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Pedro Amaral |

Senior Research Economist

Pedro Amaral

Pedro Amaral is a senior research economist in the Research Department of the Federal Reserve Bank of Cleveland. His main areas of research are macroeconomics and labor economics, and he is particularly interested in the effects of financial intermediation frictions as well as episodes of the Great Depression in countries where it occurred.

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Jessica Ice |

Research Analyst

Jessica Ice

Jessica Ice is a research analyst in the Research Department of the Federal Reserve Bank of Cleveland. Her primary interests include international economics, foreign exchange policy, economics of education and labor markets, and economic history.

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Brad Kaplita |

Intern

Brad Kaplita is an intern in the Research Department of the Federal Reserve Bank of Cleveland. He is pursuing a bachelor’s degree in economics at Rensselaer Polytechnic Institute. His work focuses on labor economics and financial markets.

08.12.14

Economic Trends

State Unemployment Insurance Policy Responses during the Great Recession

Pedro Amaral, Jessica Ice, and Brad Kaplita

During the Great Recession, state unemployment insurance systems faced unequal burdens depending on how well their accounts within the federal Unemployment Trust Fund (UTF) were funded and how severely they were hit by the recession. This article describes the different ways that states responded to the effects of the recession on their unemployment insurance systems because of these factors.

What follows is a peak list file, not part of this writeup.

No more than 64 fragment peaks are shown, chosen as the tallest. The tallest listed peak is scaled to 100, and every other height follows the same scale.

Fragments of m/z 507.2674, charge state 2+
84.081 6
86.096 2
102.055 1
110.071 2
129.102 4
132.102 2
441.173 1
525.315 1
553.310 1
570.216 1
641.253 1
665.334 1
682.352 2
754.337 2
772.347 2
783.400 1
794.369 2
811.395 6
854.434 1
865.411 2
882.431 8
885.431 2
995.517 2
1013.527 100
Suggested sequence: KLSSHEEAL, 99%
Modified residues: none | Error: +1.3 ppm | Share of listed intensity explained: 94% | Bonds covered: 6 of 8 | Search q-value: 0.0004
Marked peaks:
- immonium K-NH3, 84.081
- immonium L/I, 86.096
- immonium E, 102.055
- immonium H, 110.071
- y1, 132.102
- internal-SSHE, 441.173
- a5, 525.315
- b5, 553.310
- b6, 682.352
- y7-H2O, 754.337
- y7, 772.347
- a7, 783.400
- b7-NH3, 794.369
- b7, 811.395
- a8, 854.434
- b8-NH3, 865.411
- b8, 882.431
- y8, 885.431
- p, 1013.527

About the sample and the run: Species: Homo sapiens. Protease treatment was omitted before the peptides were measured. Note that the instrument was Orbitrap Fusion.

Financing Unemployment Insurance

The US unemployment insurance (UI) system is jointly funded by federal and state payroll taxes. The federal share is financed by a federal tax, charged to employers, of 6.0 percent on the first $7,000 of wages of each employee. (However, the effective tax rate is often 0.6 percent because of a 5.4 percent rebate that most employers get for paying on time). Revenues from the federal tax are used to cover state and federal administrative costs, for loans to states with insolvent UTF accounts, and for the federal share of unemployment benefits. The states’ share of UI claims is financed through a state tax, which is also levied on employers’ payrolls, but both the statutory rate and the taxable wage base (the amount of an individual’s income on which a tax is levied) varies from state to state.

When states have state tax revenues left over after paying their UI claims, they can supplement their UTF accounts. If they are unable to raise enough revenue to pay their UI claims, they can dip into their UTF accounts and obtain loans from the federal government. However, if a state is unable to repay its loans and its UTF account becomes insolvent for two consecutive Januaries, it will suffer a federal tax “credit reduction.”1 This means that the federal tax rebate that employers receive for paying their taxes on time will be reduced (usually by 0.3 percent per year, cumulatively, until the state is able to repay its loan). These federal tax credit reductions place a higher tax burden on employers, who may react by reducing payrolls, in turn decreasing the tax base for state tax revenues and placing more stress on the state’s unemployment agencies’ finances.